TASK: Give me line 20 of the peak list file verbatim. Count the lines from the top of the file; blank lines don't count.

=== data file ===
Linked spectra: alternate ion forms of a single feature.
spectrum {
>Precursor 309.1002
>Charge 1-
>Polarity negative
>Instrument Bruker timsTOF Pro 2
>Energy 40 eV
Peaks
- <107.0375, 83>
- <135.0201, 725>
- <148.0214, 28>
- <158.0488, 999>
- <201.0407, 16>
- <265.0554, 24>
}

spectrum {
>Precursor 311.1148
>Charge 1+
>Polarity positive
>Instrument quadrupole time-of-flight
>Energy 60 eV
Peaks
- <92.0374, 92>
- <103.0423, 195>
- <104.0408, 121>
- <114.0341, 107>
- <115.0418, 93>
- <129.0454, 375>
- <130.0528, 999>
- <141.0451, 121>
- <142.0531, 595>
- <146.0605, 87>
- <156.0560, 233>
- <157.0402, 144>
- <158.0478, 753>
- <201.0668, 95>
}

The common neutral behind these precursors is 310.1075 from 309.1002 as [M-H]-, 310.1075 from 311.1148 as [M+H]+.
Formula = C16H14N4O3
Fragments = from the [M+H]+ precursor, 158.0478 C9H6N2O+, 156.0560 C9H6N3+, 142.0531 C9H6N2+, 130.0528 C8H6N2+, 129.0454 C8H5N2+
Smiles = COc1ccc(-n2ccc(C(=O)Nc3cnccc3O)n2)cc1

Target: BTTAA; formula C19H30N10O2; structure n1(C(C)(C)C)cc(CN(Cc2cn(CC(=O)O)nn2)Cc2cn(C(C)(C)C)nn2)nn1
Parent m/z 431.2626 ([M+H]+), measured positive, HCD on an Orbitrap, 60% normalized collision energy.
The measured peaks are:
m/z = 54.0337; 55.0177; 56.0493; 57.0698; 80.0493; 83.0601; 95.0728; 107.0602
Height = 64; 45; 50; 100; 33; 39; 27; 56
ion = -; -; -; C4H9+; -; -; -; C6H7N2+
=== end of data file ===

>Instrument quadrupole time-of-flight